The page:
Are 90% of articles written about retirement pessimistic? Sometimes it seems that way. Repeatedly, we are reminded that most baby boomers haven’t saved enough for the future.
There’s no denying this, but the media is giving short shrift to other, more positive developments that may be improving the economic and retirement outlook for many Americans. Here are a few worth noting.
401(k) savings have rebounded tremendously from Great Recession lows. For older savers, the recovery is especially pronounced. Fidelity just released its latest Quarterly Retirement Snapshot. Looking over account data from its retirement plans, it says that the average Q3 401(k) balance for employees who had contributed to their accounts for at least ten straight years was $241,800, compared to just $130,700 in Q1 2009 when the recession was ending. That’s an 85% increase.
Data from Principal Financial Group points out similar gains. Earlier this year, it noted that the average balance in its 401(k) plans had risen nearly 70% since the market trough of 2008. Also, new research from the Investment Company Institute shows that if an employee made consistent per-paycheck contributions to a 401(k) during 2007-12, the balance on such accounts increased an average of 6.8% annually (and this is not even considering the great year the market had in 2013).
Incomes finally seem to be rising. This recovery has been marked by a lack of wage growth – a factor that has made it shallower than many analysts expected. That may be changing at last, as the Census Bureau’s employment cost index increased 0.7% for Q2. That is solid, in fact it is the biggest quarterly boost seen in six years.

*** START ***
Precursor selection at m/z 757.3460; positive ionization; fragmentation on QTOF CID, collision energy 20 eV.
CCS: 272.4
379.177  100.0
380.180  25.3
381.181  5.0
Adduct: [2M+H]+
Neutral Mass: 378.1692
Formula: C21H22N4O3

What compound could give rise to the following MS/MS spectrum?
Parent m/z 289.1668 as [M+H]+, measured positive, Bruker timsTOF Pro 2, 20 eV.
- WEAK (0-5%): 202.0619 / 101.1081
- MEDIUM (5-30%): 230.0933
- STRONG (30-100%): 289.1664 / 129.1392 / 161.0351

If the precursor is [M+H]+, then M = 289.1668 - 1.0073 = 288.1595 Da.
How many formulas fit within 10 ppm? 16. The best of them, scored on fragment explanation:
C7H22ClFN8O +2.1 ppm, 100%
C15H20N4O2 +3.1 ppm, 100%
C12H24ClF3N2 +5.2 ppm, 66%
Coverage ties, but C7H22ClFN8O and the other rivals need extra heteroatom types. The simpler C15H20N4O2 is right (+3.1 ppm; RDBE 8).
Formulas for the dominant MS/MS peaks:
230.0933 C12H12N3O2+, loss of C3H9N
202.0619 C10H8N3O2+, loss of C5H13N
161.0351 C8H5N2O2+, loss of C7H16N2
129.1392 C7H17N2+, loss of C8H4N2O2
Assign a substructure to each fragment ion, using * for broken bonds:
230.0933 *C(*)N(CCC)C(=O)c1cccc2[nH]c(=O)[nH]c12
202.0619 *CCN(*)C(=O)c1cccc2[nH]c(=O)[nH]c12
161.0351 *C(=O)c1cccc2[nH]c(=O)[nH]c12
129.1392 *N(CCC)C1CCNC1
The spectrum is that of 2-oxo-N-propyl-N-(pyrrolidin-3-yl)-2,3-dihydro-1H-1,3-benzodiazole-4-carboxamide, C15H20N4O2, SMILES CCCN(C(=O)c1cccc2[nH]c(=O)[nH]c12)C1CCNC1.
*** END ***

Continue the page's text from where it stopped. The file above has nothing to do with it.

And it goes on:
Hiring has picked up in some crucial industries. ADP’s latest employment change report shows October payrolls swelling by 28,000 workers in the construction industry and 15,000 in the factory sector. There were 5,000 new hires at businesses with more than 500 workers, 102,000 new hires at small firms and 122,000 fresh hires at medium-sized companies.
Americans aren’t living on margin as much as they once were. In 2008, total U.S. credit card debt reached $866 billion. In 2013, that fell to $660 billion.
Fewer Americans are letting consumer debt linger. The Federal Reserve Bank of New York says the latest debt delinquency rates are the lowest in more than six years – the 90-day-plus delinquency rate was at 4.8% in Q2. During 2010, it reached 8.7%. Additionally, overall household debt declined $18 billion in the second quarter, and mortgage debt decreased $69 billion.
Medicare spending didn’t rise in the last federal budget year. It was flat for FY 2012-13 and while that may not hold true in successive years, it is certainly interesting. According to Medicare actuaries, fewer Medicare recipients than forecast went to hospitals for care during that budget year, and many of those who did used cheaper services. (Per-beneficiary Part A spending fell for a second consecutive year in FY 2012-13; enrollment in Part C plans expanded.)
This lack of an annual spending increase led Medicare’s trustees to adjust their forecast of when Medicare’s main trust fund might run dry. It is now projected to do so in 2030, four years later than previously estimated.
Baby boomers may be in for a more enjoyable retirement than the media assumes. This summer, T. Rowe Price surveyed recent U.S. retirees and found that 89% were somewhat or very satisfied with their quality of life. This level of retirement satisfaction surfaced even though the average respondent was now living on 66% of his or her pre-retirement income, with 85% of respondents saying that they didn’t require as much money as they once did to maintain their standard of living.
There you have it: a roundup of good news about the economy and the outlook for retirement. Stay positive and plan actively for your future.